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Where’s our Kadhi’s court? Muslims in Mumias wonder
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|Where’s our Kadhi’s court? Muslims in Mumias wonder by Kenyans247(1): Fri 25, December, 2020 10:55am|
Muslim residents of Mumias town are an unhappy lot. They say the town is the heart of Islam in Western region yet it lacks one key institution: a Kadhi’s court.
How the local Muslim population came to be goes back to the 1800s. Muslim traders coming from the coast introduced the religion to the western region between 1870 and 1885. Chief Nabongo Mumia of Wanga accorded the Swahili traders a warm welcome and they helped him overcome his enemies during inter-ethnic wars.
In return, Chief Mumia, his family and officials of his court converted to Islam. Henceforth, Islam spread to the surrounding areas of Kakamega, Kisumu, Kisii and Bungoma.
Owing to this rich history, the Muslim community has an established a presence in Mumias town because of pre-independence trade links between the Wanga Kingdom and the coast.
Sheikh Khalid Burhan, an Islam scholar from the region, and Mzee Musa Athman Bilal, argue that Mumias merited having a Kadhi’s court from the onset of the courts in 1963 in order to apply Islamic law.
The court governs over matters of marriage, divorce and succession among Muslims. In some cases, it extends to matters within the Children’s Act that was passed in 2001, whether civil or criminal.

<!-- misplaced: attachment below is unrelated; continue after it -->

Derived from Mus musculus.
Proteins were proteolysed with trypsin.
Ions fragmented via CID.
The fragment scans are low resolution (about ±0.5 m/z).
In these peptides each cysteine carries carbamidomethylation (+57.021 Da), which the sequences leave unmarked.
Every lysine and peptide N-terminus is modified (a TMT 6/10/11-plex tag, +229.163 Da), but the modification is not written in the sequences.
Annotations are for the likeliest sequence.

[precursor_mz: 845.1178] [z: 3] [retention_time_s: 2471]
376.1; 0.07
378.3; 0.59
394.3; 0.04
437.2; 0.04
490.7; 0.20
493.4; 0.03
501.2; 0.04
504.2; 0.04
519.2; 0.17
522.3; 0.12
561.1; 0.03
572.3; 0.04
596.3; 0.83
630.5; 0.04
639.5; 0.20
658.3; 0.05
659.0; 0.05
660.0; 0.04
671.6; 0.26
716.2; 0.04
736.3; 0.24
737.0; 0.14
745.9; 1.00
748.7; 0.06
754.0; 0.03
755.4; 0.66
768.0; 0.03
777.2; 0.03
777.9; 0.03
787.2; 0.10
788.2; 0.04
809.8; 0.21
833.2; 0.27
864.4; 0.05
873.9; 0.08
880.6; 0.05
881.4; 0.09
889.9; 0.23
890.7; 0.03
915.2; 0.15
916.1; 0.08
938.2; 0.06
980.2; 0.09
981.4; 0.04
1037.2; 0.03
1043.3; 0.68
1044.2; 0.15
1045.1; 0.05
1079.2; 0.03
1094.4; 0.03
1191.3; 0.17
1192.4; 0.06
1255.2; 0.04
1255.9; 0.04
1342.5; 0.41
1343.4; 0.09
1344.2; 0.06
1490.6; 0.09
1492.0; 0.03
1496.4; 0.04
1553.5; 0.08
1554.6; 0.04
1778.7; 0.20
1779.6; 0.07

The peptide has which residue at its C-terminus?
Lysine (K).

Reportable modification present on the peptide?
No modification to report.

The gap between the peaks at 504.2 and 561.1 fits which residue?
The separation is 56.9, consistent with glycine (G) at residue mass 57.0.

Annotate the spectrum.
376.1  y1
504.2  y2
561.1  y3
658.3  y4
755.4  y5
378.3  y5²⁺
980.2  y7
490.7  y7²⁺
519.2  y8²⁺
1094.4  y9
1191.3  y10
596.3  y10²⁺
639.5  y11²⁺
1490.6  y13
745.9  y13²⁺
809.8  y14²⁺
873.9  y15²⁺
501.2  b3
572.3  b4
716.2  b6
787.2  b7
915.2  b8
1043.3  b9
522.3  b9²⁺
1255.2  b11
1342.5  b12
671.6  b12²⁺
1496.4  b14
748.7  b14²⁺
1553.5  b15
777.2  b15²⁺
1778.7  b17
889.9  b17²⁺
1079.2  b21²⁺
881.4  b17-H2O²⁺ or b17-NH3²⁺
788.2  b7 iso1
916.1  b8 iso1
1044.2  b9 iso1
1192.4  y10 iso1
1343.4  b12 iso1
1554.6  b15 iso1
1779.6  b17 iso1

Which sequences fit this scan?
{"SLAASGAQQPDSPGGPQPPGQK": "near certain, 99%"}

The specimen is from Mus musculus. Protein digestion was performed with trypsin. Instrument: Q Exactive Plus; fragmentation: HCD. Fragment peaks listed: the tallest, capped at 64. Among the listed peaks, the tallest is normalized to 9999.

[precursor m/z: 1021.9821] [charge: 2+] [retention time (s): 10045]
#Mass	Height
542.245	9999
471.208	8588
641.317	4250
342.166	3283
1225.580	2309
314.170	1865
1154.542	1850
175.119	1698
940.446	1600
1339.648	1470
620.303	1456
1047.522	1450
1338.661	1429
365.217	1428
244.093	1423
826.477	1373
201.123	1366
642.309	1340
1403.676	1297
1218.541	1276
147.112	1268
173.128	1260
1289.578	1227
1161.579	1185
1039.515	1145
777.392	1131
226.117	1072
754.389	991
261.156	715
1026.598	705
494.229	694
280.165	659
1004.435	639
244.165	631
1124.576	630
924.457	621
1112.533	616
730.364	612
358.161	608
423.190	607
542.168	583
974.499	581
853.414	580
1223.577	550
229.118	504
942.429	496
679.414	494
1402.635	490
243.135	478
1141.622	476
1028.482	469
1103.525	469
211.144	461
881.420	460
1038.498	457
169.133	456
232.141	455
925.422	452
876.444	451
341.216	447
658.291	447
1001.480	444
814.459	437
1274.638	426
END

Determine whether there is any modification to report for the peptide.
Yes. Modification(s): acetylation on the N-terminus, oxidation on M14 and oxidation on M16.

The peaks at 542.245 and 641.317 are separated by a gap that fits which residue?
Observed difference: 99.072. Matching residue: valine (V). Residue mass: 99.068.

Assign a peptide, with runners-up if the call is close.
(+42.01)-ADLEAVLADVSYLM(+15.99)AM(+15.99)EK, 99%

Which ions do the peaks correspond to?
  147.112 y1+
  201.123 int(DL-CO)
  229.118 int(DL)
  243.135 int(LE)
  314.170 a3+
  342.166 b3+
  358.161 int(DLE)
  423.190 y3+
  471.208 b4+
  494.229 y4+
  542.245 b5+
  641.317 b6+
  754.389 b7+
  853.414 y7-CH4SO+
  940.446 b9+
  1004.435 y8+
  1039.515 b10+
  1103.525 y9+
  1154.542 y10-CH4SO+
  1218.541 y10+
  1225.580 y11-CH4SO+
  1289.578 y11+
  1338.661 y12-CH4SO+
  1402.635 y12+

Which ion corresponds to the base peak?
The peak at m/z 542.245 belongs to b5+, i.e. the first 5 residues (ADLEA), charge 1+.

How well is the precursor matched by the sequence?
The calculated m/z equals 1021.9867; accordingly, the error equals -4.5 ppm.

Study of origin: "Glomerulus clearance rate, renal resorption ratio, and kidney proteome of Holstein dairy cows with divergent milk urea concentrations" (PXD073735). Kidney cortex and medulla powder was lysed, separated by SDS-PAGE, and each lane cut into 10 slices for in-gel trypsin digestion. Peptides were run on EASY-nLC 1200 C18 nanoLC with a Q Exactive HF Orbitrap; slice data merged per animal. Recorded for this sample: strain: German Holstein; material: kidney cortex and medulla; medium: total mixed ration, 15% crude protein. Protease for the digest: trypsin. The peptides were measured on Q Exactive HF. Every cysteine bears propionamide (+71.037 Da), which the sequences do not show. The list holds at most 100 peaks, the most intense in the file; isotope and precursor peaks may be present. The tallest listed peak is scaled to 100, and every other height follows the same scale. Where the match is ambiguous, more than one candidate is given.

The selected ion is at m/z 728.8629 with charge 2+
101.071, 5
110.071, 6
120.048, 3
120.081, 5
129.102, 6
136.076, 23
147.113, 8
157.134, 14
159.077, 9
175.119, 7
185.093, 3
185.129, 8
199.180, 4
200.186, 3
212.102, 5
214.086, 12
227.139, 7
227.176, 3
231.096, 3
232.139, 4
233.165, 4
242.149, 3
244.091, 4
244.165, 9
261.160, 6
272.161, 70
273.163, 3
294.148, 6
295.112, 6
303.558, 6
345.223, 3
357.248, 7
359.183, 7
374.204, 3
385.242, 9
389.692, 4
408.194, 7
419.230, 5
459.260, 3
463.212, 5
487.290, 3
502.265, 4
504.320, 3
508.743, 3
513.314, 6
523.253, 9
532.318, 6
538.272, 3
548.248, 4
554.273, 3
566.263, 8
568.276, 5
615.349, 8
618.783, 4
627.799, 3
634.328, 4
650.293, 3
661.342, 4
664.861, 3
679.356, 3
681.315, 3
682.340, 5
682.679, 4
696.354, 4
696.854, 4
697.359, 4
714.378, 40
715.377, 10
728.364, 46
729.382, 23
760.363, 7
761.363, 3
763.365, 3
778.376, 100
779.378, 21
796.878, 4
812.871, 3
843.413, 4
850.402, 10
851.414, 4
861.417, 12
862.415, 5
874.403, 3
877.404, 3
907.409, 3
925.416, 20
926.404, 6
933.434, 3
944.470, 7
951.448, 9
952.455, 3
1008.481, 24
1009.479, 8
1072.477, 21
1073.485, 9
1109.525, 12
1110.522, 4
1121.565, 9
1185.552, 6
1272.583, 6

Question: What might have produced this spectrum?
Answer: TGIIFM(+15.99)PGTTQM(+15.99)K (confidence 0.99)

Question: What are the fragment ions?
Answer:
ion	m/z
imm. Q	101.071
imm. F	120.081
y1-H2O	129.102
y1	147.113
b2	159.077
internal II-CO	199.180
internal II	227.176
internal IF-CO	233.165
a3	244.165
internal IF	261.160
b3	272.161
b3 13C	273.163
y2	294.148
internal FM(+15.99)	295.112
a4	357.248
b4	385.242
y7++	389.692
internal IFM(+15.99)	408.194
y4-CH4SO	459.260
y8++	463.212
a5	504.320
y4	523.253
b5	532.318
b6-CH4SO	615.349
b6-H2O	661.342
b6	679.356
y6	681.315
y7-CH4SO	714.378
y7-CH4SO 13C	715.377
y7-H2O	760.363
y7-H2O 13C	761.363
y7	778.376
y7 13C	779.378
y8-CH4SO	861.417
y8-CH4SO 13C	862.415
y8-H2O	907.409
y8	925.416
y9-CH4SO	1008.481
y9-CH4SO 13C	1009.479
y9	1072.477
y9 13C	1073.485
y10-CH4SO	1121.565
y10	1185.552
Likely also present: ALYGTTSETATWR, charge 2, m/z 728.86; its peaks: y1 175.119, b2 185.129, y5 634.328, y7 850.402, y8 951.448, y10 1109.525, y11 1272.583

Sheikh Burhan notes that the Kadhi’s court has jurisdiction to hear cases related to custody of children if there is no big argument between the parties.
Given that there were Muslims involved in the negotiation for the inclusion of the Kadhi's courts in the Independent and the 2010 Constitution, this has raised concern among Muslim elders in Mumias who have asked why the town still lacks the key institution despite having the largest Muslim population in the western region.
“The number of Muslims in Mumias area overwhelms that in Bungoma, Kakamega and even Kisumu. In fact, many cases handled by the Kadhi's court in Kakamega are from Mumias. Let the Judicial Commission assist us establish a Kadhi's court here,” said Mr Burhan.
Let the Judicial Commission assist us.
Mzee Bilal, 81, says that during King Mumia’s reign, there were Kadhi’s courts from Mumias but they were transferred and the vacuum has not been filled.
“We had Sheikh Shariff Omar Abdallah who was the first Kadhi in Mumias but was transferred to Kisumu in the early 90s,” said Mzee Bilal.
He says Sheikh Omar used to attend courts in Mumias to assist in resolving matters.
“We, therefore, call upon the Judicial Service Commission to consider establishing a Kadhi's court in Mumias to cut on costs incurred by Muslims seeking justice on matters that require the court,” he added.
He said Muslims were facing challenges in solving disputes that require intervention from the Kadhi's court.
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